All of a sudden, a booming loudspeaker announced the cemetery was closing in 30 minutes. I rushed clear across the park to Division 48, Honoré de Balzac’s gravesite. The well-marked tomb was easy to spot with Balzac’s bulbous bust of a head staring straight at me. This was a man whose personality was so large that it seemed to transcend death. An obese, caffeine-fueled workaholic who attracted every writer in Paris to his funeral, Balzac wrote of death, “Death unites as well as separates; it silences all paltry feeling.” A somewhat cryptic message, but the words made me feel connected to all these people in the cemetery. We all must face death. It is the only guarantee of life. Perhaps that certainty is the exact thing that gives life meaning. I remembered Victor Hugo’s words, “It is nothing to die. It is frightful not to live.”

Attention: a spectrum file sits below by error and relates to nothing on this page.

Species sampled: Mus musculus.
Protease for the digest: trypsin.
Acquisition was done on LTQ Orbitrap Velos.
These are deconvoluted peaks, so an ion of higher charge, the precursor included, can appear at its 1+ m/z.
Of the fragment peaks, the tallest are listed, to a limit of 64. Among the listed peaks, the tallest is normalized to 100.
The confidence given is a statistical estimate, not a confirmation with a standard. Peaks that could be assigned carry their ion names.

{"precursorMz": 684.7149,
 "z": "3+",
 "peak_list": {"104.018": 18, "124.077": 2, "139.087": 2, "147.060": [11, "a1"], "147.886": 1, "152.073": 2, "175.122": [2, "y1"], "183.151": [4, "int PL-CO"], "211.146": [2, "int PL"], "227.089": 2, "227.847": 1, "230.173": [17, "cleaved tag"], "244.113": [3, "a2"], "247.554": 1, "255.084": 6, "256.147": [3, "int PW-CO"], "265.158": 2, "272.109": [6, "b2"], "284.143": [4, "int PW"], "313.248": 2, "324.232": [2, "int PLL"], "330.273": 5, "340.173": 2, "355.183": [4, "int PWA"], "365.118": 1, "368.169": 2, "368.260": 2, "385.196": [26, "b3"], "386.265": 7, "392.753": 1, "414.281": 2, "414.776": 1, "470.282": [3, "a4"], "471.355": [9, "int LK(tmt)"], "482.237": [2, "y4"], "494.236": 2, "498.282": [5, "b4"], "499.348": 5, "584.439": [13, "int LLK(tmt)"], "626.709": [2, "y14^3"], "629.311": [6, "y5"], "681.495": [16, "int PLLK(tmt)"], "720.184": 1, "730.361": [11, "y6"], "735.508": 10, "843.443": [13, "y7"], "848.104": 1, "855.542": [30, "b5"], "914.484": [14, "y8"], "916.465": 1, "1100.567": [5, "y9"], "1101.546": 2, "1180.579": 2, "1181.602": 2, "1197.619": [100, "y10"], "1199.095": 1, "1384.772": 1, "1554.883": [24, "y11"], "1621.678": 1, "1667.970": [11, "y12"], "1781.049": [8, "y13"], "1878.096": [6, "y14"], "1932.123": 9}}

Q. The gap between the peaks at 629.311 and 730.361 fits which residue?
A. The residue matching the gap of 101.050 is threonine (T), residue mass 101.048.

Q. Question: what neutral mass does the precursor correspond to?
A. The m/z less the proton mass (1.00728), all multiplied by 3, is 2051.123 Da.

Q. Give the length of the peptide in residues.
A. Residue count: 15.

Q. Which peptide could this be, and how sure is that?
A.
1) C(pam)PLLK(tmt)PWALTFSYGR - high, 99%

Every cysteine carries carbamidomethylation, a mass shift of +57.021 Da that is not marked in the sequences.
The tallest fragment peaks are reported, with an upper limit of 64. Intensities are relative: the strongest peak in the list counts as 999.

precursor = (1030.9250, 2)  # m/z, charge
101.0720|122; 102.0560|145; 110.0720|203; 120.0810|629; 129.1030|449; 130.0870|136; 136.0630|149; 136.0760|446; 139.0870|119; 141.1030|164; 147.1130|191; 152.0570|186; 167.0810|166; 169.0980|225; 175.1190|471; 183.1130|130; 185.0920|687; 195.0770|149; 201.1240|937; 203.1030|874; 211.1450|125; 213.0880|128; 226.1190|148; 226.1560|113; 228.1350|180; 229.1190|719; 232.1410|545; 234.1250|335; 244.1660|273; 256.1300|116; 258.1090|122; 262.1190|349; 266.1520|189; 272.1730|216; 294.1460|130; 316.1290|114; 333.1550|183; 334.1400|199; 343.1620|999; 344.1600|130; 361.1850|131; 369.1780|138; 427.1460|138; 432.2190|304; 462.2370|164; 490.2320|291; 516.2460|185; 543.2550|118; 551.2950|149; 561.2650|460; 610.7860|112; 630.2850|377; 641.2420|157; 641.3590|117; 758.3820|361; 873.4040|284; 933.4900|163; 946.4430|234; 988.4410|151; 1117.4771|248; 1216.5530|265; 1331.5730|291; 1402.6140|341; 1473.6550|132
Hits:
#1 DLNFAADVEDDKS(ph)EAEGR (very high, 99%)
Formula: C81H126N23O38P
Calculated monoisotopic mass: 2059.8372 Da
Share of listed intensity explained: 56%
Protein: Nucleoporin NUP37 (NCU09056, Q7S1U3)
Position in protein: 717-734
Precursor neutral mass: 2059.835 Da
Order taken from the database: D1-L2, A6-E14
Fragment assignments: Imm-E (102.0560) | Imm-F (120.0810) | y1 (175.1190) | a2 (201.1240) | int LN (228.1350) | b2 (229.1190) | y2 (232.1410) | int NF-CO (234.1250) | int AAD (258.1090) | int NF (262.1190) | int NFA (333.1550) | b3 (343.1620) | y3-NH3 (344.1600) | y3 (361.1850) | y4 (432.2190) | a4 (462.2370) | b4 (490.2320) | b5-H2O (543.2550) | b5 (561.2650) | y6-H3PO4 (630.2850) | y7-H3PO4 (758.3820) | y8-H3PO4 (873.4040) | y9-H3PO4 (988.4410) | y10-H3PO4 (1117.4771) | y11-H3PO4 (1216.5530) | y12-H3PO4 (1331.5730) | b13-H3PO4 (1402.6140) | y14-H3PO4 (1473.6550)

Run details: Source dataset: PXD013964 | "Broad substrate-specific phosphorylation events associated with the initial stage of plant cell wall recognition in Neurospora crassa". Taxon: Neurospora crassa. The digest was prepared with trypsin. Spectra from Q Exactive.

A bell rang to announce that the cemetery was closing. I had run out of time.

And yet, I felt like Père Lachaise added years to my life.